Support structure for paraboloid reflector
||Support structure for paraboloid reflector
||January 27, 1987
||April 20, 1984
||Schock; Edward J. (Rosemont, PA)
||Wimer; Michael C.
|Attorney Or Agent:
|Field Of Search:
||343/912; 343/914; 343/915; 343/916; 343/878; 343/840; 248/351; 248/354.5; 248/220.1; 248/220.2; 52/656; 52/657; 52/646; 52/648; 52/633; 52/81; 52/DIG.10
|U.S Patent Documents:
|Foreign Patent Documents:
||Cooper, "Low Cost Backyard Satellite TV Earth Station", Radio Electronics, vol. 51, No. 2, Feb. 1980, pp. 47-52, 83..
||Support structure for a paraboloid reflector of electromagnetic radiation. The structure comprises a plurality of abutting flat ribs arranged on edge in rotated concentric square patterns, with the ends of inner ribs meeting the sides of adjacent outer squares at forty-five-degree angles. The concave parabolic forward edges of the ribs are aligned at their junctures, establishing the curve of a screen reflector. Corner gussets are positioned on parallel planes that are perpendicular to the focal axis of the paraboloid. The structure is assembled by inserting fasteners through matching holes in the ribs and corner gussets.
1. A support structure for a paraboloid reflector comprising:
a plurality of elongated ribs,
each rib having a pair of parallel flat faces displaced one from the other by the uniform thickness of the rib,
each flat face of each rib having an inwardly curved forward edge,
the thickness of each rib being substantially less than the width of the two flat faces of the rib,
each flat face of each rib being a segment of a plane parallel to the focal axis of the paraboloid,
the forward edges of the flat faces of the ribs defining an inwardly contoured support surface for a reflecting surface,
wherein the improvement comprises:
in a plurality of sets of ribs,
each set arranged such that the planes of the flat faces of four equal-length ribs intersect in two squares on a plane perpendicular to the focal axis of the paraboloid,
the two squares separated by the uniform thickness of the ribs, each square having the focal axis of the paraboloid at its center,
the sets of ribs being joined together in the following pattern: a first set of four equal-length ribs having each end of each rib joined to an end of another rib in the set,
the first set being an outermost square,
within the outermost square there being a plurality of additional nested sets of four equal-length ribs,
the plurality including at least a second and third set of ribs, each rib of the second additional set extending between pairs of adjacent ribs in the outermost square,
and of the third set extending between pairs of adjacent ribs in the second set,
each end of each rib in the additional sets joining a rib in the next outer square along the length of that rib in the next outer square,
the planes of the flat faces of each rib in the additional sets intersecting the planes of the flat faces of each rib in the next outer square at forty-five-degree angles on a plane perpendicular to the focal axis of the paraboloid.
2. Support structure as claimed in claim 1, wherein a single rib through the focal axis of the paraboloid extends between a pair of opposite ribs in an innermost set of four equal-length ribs having the focal axis of the paraboloid at the centerof the innermost set,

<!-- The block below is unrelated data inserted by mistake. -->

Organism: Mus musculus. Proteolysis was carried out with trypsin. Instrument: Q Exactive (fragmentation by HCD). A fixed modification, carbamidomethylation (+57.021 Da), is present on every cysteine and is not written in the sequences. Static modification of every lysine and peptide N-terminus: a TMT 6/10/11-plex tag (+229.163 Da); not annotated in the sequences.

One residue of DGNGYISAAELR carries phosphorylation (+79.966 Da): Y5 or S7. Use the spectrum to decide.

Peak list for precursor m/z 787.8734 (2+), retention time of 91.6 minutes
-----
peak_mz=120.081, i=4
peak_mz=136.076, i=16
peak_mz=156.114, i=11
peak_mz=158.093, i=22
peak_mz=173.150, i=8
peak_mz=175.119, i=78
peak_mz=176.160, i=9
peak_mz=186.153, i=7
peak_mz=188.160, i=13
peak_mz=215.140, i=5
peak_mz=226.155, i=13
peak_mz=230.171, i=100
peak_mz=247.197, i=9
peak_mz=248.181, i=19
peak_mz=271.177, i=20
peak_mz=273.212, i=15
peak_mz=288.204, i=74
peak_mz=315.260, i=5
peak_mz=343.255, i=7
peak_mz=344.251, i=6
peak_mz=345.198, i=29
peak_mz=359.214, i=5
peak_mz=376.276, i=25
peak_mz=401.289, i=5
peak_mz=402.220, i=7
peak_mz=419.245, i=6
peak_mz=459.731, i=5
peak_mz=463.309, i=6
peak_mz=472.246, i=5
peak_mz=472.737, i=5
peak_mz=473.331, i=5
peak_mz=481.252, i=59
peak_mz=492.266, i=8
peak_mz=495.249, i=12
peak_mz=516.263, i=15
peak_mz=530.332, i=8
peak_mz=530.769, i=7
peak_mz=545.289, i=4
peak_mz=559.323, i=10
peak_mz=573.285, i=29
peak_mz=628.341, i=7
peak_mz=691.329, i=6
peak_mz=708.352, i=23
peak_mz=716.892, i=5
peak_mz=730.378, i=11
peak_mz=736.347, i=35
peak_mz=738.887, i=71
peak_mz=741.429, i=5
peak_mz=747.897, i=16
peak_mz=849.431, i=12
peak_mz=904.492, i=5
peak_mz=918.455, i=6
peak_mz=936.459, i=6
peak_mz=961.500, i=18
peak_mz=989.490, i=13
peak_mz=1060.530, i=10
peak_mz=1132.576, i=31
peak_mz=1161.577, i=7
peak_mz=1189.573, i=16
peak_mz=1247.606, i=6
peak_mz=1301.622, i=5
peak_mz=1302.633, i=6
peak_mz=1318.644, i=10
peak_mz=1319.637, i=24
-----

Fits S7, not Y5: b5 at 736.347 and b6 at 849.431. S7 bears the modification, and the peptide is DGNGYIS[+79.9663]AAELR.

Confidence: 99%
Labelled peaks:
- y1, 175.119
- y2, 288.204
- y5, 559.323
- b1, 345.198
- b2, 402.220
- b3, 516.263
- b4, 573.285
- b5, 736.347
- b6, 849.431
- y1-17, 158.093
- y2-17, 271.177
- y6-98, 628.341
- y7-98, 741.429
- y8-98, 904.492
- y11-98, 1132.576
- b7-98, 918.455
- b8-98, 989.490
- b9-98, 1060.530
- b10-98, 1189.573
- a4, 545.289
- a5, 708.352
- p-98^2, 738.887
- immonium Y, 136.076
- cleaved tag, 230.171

the planes of the flat faces of the single rib that extends through the focal axis of the paraboloid meeting the planes of the flat faces of the opposing ribs at right angles on a plane perpendicular to the focal axis of the paraboloid.
3. Support structure as claimed in claim 1, wherein the ribs are held in position by corner gussets in the form of isosceles right triangles, each of said corner gussets comprising:
three rectangular flat faces having the same width,
each rectangular face having two parallel edges along the width of the face and two parallel edges along the length of the face,
each edge along the width of each rectangular face being shared by another of the three rectangular faces,
each edge along the length of each rectangular face being unshared by the other rectangular faces,
the edges along the lengths of the three rectangular faces forming two isosceles right triangles separated by the uniform width of the three rectangular faces,
each of the two isosceles right triangles being a segment of a plane perpendicular to the focal axis of the paraboloid,
each of two of the rectangular faces of the corner gusset having its entire surface on a flat face of one of two adjoining ribs and the other of the two rectangular faces having its entire surface on a flat face of the other of the two adjoiningribs.
4. Support structure as claimed in claim 3, wherein the means of fastening each corner gusset to two adjoining ribs comprises fasteners inserted through matching holes in the ribs and the corner gusset.
||SUMMARY OF THE INVENTION
The invention relates to a support structure of non-slotted, abutting, flat ribs for a paraboloid reflector of electromagnetic radiation.
An object of the invention is to create a rigid, lightweight, economically and easily built support structure for a paraboloid reflector. A further object is to provide for easy and accurate assembly of the structure so that the components maybe transported in a compact package and assembled on site.
THE PRIOR ART